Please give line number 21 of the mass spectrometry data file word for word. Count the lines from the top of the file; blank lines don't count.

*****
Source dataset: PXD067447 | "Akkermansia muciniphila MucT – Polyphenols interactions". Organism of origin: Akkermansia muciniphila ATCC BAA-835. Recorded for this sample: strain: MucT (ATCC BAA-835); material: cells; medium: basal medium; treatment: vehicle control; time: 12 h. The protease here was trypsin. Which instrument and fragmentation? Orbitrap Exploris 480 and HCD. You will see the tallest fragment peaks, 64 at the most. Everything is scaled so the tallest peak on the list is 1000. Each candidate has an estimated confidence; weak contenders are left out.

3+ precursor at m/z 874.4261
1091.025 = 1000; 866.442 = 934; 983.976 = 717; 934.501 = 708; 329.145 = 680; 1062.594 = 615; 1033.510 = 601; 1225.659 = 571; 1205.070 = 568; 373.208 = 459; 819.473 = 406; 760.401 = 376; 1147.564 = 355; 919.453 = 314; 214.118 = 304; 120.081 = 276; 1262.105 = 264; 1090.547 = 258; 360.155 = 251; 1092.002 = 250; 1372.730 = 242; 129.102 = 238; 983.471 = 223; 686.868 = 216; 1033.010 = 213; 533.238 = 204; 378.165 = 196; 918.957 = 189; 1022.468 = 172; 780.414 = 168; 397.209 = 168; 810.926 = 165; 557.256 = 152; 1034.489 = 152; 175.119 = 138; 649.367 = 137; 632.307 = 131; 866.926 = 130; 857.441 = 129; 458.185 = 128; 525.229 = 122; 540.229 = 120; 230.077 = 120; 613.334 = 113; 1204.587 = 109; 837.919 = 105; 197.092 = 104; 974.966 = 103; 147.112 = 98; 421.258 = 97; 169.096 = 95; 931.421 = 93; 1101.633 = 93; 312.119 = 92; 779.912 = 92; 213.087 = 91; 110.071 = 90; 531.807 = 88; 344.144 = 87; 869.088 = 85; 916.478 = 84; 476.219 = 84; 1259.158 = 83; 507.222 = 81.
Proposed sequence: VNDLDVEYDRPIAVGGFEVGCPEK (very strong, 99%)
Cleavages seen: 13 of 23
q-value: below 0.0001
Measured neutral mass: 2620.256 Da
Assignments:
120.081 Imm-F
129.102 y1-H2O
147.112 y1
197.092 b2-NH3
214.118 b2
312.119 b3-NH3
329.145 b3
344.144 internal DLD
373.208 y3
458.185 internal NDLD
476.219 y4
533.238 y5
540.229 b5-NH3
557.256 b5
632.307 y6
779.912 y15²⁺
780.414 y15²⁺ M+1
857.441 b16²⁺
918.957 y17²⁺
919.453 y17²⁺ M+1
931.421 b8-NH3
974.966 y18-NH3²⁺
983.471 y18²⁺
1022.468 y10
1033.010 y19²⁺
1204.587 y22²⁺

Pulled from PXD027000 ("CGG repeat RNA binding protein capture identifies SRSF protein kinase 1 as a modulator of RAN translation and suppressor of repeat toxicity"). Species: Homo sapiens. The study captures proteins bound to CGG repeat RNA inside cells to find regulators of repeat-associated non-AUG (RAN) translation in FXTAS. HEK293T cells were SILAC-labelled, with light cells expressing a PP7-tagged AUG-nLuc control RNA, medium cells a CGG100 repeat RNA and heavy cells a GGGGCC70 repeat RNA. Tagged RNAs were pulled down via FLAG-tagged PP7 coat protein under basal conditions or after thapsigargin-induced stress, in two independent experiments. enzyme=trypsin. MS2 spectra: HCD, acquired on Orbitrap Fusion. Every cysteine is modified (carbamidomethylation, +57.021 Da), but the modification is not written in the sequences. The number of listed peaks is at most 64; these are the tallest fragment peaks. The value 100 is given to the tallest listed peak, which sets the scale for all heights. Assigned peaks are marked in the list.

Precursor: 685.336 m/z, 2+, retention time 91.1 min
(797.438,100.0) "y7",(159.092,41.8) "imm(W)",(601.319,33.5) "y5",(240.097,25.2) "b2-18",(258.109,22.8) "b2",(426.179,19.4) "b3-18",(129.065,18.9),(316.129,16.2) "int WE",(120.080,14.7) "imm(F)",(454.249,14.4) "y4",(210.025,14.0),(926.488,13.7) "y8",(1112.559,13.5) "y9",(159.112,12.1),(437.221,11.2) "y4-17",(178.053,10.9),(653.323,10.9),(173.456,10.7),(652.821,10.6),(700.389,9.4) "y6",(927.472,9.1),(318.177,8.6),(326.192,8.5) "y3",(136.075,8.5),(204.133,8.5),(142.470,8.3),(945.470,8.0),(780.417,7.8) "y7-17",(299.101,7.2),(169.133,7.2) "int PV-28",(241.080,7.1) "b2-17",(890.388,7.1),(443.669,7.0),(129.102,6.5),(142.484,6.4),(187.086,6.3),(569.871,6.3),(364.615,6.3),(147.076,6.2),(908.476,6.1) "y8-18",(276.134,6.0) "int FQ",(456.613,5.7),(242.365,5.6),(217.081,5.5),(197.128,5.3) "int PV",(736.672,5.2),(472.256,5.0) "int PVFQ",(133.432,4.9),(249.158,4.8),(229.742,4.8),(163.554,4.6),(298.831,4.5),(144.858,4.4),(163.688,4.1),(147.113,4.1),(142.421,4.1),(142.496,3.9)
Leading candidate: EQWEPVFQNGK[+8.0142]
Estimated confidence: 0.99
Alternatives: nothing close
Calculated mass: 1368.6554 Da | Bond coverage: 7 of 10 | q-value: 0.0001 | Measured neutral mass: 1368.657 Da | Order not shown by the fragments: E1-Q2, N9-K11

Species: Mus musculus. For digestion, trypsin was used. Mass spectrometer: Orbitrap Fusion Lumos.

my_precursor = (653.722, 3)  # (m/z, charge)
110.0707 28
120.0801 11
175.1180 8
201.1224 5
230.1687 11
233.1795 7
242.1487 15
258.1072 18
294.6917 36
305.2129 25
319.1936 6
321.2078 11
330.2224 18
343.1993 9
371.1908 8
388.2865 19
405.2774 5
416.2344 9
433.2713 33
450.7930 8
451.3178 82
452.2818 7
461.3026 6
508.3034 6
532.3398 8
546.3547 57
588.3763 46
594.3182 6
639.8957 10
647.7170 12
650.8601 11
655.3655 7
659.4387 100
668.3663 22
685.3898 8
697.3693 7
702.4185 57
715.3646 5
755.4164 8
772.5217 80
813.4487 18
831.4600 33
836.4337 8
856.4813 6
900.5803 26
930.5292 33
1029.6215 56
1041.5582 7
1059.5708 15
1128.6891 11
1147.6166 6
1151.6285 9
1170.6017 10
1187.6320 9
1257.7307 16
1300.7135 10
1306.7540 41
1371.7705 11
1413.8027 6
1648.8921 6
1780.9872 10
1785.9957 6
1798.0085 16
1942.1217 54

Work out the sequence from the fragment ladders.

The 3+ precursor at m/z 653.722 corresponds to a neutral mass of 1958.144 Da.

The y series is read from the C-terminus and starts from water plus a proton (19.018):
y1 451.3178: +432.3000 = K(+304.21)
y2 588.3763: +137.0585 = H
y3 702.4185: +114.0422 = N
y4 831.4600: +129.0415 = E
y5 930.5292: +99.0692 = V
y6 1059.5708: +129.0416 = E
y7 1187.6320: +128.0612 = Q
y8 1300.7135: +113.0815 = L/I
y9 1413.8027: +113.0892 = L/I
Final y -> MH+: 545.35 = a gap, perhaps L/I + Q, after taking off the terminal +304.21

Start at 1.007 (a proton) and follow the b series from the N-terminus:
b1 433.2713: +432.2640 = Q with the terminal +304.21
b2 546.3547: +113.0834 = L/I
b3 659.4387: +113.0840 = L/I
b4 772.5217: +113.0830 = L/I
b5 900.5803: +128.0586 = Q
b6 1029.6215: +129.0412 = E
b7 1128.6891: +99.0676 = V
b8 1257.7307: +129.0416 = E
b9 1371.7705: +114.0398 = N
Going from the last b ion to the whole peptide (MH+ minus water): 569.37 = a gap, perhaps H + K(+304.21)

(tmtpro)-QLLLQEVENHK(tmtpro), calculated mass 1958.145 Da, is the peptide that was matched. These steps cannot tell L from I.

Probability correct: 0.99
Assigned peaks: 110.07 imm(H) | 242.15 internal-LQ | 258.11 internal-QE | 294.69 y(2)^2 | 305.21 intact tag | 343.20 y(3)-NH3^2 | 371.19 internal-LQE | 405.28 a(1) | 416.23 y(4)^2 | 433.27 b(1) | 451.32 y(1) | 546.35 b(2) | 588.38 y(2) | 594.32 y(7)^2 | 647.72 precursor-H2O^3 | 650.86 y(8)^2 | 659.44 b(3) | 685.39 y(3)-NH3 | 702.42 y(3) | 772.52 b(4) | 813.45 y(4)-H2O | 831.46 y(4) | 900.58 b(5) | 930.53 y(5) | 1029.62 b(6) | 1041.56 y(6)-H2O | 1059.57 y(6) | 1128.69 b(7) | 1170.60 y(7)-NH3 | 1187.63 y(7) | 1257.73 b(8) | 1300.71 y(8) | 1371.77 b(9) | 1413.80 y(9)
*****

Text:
540.229 b5-NH3